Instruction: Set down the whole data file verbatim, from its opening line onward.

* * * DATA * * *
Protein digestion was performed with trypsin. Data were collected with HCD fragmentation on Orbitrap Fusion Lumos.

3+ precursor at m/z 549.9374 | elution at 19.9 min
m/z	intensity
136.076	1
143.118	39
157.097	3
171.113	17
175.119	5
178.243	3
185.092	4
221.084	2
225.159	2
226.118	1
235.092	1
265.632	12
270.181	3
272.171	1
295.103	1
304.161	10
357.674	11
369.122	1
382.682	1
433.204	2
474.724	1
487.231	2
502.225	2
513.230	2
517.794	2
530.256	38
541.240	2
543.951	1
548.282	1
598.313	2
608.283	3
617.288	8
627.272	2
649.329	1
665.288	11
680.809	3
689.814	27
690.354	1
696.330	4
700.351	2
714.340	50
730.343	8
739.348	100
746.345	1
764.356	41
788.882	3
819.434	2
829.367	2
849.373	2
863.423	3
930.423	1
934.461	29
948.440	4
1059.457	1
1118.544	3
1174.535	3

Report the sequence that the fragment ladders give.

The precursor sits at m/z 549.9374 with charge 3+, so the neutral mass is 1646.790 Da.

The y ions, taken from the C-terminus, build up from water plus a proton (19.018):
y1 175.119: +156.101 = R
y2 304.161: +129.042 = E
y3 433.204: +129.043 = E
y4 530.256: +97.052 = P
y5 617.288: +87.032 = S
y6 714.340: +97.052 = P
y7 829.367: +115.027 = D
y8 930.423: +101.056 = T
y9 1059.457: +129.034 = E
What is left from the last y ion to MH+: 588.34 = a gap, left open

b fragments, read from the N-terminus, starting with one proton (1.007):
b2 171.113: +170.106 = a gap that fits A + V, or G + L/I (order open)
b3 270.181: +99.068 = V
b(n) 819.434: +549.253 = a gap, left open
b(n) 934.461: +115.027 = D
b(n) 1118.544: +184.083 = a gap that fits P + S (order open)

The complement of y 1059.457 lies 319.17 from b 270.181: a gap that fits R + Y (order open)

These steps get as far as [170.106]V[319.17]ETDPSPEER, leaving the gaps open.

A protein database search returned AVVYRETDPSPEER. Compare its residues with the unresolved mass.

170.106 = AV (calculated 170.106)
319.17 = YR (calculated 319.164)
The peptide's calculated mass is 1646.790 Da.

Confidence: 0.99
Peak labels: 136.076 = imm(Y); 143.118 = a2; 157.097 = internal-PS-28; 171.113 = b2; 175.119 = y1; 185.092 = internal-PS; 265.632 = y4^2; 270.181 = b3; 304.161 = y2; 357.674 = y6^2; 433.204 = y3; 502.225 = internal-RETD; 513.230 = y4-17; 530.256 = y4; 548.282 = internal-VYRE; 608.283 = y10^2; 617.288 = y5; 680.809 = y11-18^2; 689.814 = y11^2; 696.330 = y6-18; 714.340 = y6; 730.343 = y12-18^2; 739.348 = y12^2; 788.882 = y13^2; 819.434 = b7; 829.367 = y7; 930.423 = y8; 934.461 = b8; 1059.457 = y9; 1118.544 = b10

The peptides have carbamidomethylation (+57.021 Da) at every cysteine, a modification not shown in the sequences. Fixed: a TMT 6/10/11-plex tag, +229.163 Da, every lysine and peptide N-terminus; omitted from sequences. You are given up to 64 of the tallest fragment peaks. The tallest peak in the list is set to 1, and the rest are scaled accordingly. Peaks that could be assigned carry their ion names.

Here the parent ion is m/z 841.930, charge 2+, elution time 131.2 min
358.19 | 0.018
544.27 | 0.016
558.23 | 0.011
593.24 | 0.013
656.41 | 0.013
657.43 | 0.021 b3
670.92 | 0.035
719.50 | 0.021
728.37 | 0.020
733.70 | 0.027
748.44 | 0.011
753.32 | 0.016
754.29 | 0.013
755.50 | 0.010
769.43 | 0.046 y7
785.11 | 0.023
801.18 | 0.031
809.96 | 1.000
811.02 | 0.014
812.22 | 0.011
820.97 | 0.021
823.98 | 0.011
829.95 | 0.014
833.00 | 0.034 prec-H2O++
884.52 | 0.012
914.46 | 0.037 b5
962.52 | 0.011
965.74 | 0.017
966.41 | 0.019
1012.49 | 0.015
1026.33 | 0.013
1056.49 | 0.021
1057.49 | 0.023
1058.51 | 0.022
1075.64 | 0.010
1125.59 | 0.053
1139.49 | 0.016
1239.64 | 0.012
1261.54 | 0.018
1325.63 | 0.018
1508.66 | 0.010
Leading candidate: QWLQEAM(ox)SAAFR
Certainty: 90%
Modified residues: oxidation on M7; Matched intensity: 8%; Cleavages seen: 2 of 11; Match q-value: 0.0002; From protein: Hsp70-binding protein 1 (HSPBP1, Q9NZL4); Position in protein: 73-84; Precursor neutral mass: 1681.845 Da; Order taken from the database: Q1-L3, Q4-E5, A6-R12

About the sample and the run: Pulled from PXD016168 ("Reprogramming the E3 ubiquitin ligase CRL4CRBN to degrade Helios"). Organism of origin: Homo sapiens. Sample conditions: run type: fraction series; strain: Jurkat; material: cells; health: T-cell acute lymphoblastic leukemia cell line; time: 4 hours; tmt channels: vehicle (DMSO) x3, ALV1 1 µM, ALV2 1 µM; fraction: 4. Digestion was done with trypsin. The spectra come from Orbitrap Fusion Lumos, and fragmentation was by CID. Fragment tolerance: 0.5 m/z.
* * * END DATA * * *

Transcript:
Protein digestion was performed with trypsin. Data were collected with HCD fragmentation on Orbitrap Fusion Lumos.

3+ precursor at m/z 549.9374 | elution at 19.9 min
m/z	intensity
136.076	1
143.118	39
157.097	3
171.113	17
175.119	5
178.243	3
185.092	4
221.084	2
225.159	2
226.118	1
235.092	1
265.632	12
270.181	3
272.171	1
295.103	1
304.161	10
357.674	11
369.122	1
382.682	1
433.204	2
474.724	1
487.231	2
502.225	2
513.230	2
517.794	2
530.256	38
541.240	2
543.951	1
548.282	1
598.313	2
608.283	3
617.288	8
627.272	2
649.329	1
665.288	11
680.809	3
689.814	27
690.354	1
696.330	4
700.351	2
714.340	50
730.343	8
739.348	100
746.345	1
764.356	41
788.882	3
819.434	2
829.367	2
849.373	2
863.423	3
930.423	1
934.461	29
948.440	4
1059.457	1
1118.544	3
1174.535	3

Report the sequence that the fragment ladders give.

The precursor sits at m/z 549.9374 with charge 3+, so the neutral mass is 1646.790 Da.

The y ions, taken from the C-terminus, build up from water plus a proton (19.018):
y1 175.119: +156.101 = R
y2 304.161: +129.042 = E
y3 433.204: +129.043 = E
y4 530.256: +97.052 = P
y5 617.288: +87.032 = S
y6 714.340: +97.052 = P
y7 829.367: +115.027 = D
y8 930.423: +101.056 = T
y9 1059.457: +129.034 = E
What is left from the last y ion to MH+: 588.34 = a gap, left open

b fragments, read from the N-terminus, starting with one proton (1.007):
b2 171.113: +170.106 = a gap that fits A + V, or G + L/I (order open)
b3 270.181: +99.068 = V
b(n) 819.434: +549.253 = a gap, left open
b(n) 934.461: +115.027 = D
b(n) 1118.544: +184.083 = a gap that fits P + S (order open)

The complement of y 1059.457 lies 319.17 from b 270.181: a gap that fits R + Y (order open)

These steps get as far as [170.106]V[319.17]ETDPSPEER, leaving the gaps open.

A protein database search returned AVVYRETDPSPEER. Compare its residues with the unresolved mass.

170.106 = AV (calculated 170.106)
319.17 = YR (calculated 319.164)
The peptide's calculated mass is 1646.790 Da.

Confidence: 0.99
Peak labels: 136.076 = imm(Y); 143.118 = a2; 157.097 = internal-PS-28; 171.113 = b2; 175.119 = y1; 185.092 = internal-PS; 265.632 = y4^2; 270.181 = b3; 304.161 = y2; 357.674 = y6^2; 433.204 = y3; 502.225 = internal-RETD; 513.230 = y4-17; 530.256 = y4; 548.282 = internal-VYRE; 608.283 = y10^2; 617.288 = y5; 680.809 = y11-18^2; 689.814 = y11^2; 696.330 = y6-18; 714.340 = y6; 730.343 = y12-18^2; 739.348 = y12^2; 788.882 = y13^2; 819.434 = b7; 829.367 = y7; 930.423 = y8; 934.461 = b8; 1059.457 = y9; 1118.544 = b10

The peptides have carbamidomethylation (+57.021 Da) at every cysteine, a modification not shown in the sequences. Fixed: a TMT 6/10/11-plex tag, +229.163 Da, every lysine and peptide N-terminus; omitted from sequences. You are given up to 64 of the tallest fragment peaks. The tallest peak in the list is set to 1, and the rest are scaled accordingly. Peaks that could be assigned carry their ion names.

Here the parent ion is m/z 841.930, charge 2+, elution time 131.2 min
358.19 | 0.018
544.27 | 0.016
558.23 | 0.011
593.24 | 0.013
656.41 | 0.013
657.43 | 0.021 b3
670.92 | 0.035
719.50 | 0.021
728.37 | 0.020
733.70 | 0.027
748.44 | 0.011
753.32 | 0.016
754.29 | 0.013
755.50 | 0.010
769.43 | 0.046 y7
785.11 | 0.023
801.18 | 0.031
809.96 | 1.000
811.02 | 0.014
812.22 | 0.011
820.97 | 0.021
823.98 | 0.011
829.95 | 0.014
833.00 | 0.034 prec-H2O++
884.52 | 0.012
914.46 | 0.037 b5
962.52 | 0.011
965.74 | 0.017
966.41 | 0.019
1012.49 | 0.015
1026.33 | 0.013
1056.49 | 0.021
1057.49 | 0.023
1058.51 | 0.022
1075.64 | 0.010
1125.59 | 0.053
1139.49 | 0.016
1239.64 | 0.012
1261.54 | 0.018
1325.63 | 0.018
1508.66 | 0.010
Leading candidate: QWLQEAM(ox)SAAFR
Certainty: 90%
Modified residues: oxidation on M7; Matched intensity: 8%; Cleavages seen: 2 of 11; Match q-value: 0.0002; From protein: Hsp70-binding protein 1 (HSPBP1, Q9NZL4); Position in protein: 73-84; Precursor neutral mass: 1681.845 Da; Order taken from the database: Q1-L3, Q4-E5, A6-R12

About the sample and the run: Pulled from PXD016168 ("Reprogramming the E3 ubiquitin ligase CRL4CRBN to degrade Helios"). Organism of origin: Homo sapiens. Sample conditions: run type: fraction series; strain: Jurkat; material: cells; health: T-cell acute lymphoblastic leukemia cell line; time: 4 hours; tmt channels: vehicle (DMSO) x3, ALV1 1 µM, ALV2 1 µM; fraction: 4. Digestion was done with trypsin. The spectra come from Orbitrap Fusion Lumos, and fragmentation was by CID. Fragment tolerance: 0.5 m/z.